In Laurence Sterne’s 1759 novel Tristram Shandy, the hero describes how his good-natured uncle Toby is plagued by a particularly large and annoying fly which “buzzed about his nose, and tormented him cruelly all dinner time”. Eventually he manages to catch the offending insect, but instead of killing it, he releases it out of the window.

“Why should I hurt thee?” he says. “This world surely is wide enough to hold both thee and me.” The novel’s hero is a child at the time, but this “lesson of universal good-will” leaves an abiding impression on him, setting, as he put it “my whole frame into one vibration of most pleasurable sensation”.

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Jul 12, 2022

The Bridgerton actor, Doctor Who writer and I May Destroy You creator are among 60 new fellows appointed to the UK’s charity for the advancement of literature

Bridgerton actor Adjoa Andoh, I May Destroy You creator Michaela Coel, Doctor Who writer Russell T Davies and poet Lemn Sissay are among the new fellows elected to the Royal Society of Literature (RSL).

The RSL, the UK’s charity for the advancement of literature, announced 60 new appointments at an event held at Battersea Arts Centre in London.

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Jul 12, 2022

Six groups will be chosen to read a shortlisted book, with the most ‘original and engaging’ readers to be invited to the prize ceremony

Book clubs across the UK are being invited to take part in the inaugural Booker prize book club challenge, with seats at the prize ceremony dinner up for grabs.

Six book clubs will be chosen for the challenge by this year’s judging panel, which is chaired by cultural historian Neil MacGregor. MacGregor and his fellow judges – broadcaster Shahidha Bari, historian Helen Castor, author and literary critic M John Harrison and novelist Alain Mabanckou – will be looking for the “most interesting, passionate and wide-ranging set of readers possible”.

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Jul 12, 2022

Contestants will enter a writers’ retreat and be given 30 days to write a novel while completing ‘live-wire’ challenges

Reality TV producers have exhausted singers, dancers, drag artists, potters, tailors, and beautiful young people hoping to find love. Now, it seems, the spotlight has fallen on writers. This week, a call has appeared on social media for contestants to apply to be on the pilot of a new show called America’s Next Great Author (ANGA).

Billed as “the groundbreaking reality TV show for writers”, ANGA will give its contestants one minute to pitch their novels to a panel of judges that includes New York Times bestselling author Jason Reynolds, Fox5 TV presenter Angie Goff, and stage writer and comedian Marga Gomez.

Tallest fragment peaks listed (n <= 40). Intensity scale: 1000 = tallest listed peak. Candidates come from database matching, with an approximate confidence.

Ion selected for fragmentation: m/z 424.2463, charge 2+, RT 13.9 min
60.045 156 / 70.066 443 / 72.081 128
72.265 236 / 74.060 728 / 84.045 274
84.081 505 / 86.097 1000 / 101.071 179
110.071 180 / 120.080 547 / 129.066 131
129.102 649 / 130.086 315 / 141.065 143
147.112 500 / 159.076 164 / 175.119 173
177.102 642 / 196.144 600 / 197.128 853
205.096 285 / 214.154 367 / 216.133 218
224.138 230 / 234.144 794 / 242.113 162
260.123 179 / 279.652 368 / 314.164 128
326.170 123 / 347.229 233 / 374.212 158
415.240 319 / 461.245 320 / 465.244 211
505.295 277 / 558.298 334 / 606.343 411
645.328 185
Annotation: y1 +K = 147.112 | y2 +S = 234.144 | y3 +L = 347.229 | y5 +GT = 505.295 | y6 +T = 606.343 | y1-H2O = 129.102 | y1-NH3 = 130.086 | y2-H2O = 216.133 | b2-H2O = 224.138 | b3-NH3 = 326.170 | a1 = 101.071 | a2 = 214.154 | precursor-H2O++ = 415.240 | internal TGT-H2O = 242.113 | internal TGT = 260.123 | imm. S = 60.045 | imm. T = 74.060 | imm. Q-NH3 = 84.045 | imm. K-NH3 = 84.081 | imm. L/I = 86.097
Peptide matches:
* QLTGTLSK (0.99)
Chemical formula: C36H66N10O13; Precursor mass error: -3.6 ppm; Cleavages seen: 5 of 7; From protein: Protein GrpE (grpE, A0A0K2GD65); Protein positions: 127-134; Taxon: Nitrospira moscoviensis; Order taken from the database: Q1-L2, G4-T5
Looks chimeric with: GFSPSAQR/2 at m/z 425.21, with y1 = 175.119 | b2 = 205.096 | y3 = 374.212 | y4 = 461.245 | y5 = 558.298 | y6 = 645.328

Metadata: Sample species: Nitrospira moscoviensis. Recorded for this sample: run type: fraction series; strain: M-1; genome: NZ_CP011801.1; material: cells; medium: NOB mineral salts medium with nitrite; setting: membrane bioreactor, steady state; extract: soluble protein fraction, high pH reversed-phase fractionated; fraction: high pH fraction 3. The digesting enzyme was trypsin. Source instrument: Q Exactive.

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Jul 12, 2022

The tensions of a small community inspire a couple of ‘island noir’ crackers, while three female authors explore revenge

Agatha Christie found And Then There Were None, her story of 10 strangers invited to an island off the Devon coast, her hardest book to write. “I knew better than any critic how difficult it had been,” she wrote in her autobiography. But Christie’s struggles failed to put off future crime writers: from PD James’s The Lighthouse to, more recently, Lucy Foley’s The Guest List, the charms of a closed, dangerous setting, where everyone is a suspect, are just too tempting for mystery novelists.

This July, we have two crackers on offer in what I’ll call island noir. First up is Chris Brookmyre’s The Cliff House (Little, Brown, £18.99, pp352), which sends Jen off to a remote Scottish island for her hen party, accompanied by her best friends and her future sister-in-law. “Many of them didn’t know each other, one of them didn’t know anybody, including Jen, one of them quite possibly hated her, and two of them definitely hated each other. What could possibly go wrong?” They are the only guests at the luxury resort, but from the famous pop star to her estranged former best friend everyone here has a nasty little secret. When one of the party disappears, those remaining are told they need to confess or she’ll die. There’s no way off the island, no wifi, no signal. Brookmyre is always a class act and it is a pleasure to be back in the hands of one of our best crime writers with this clever, propulsive thriller with a whole lot of heart.

To support the Guardian and Observer, order any of these titles at guardianbookshop.com. Delivery charges may apply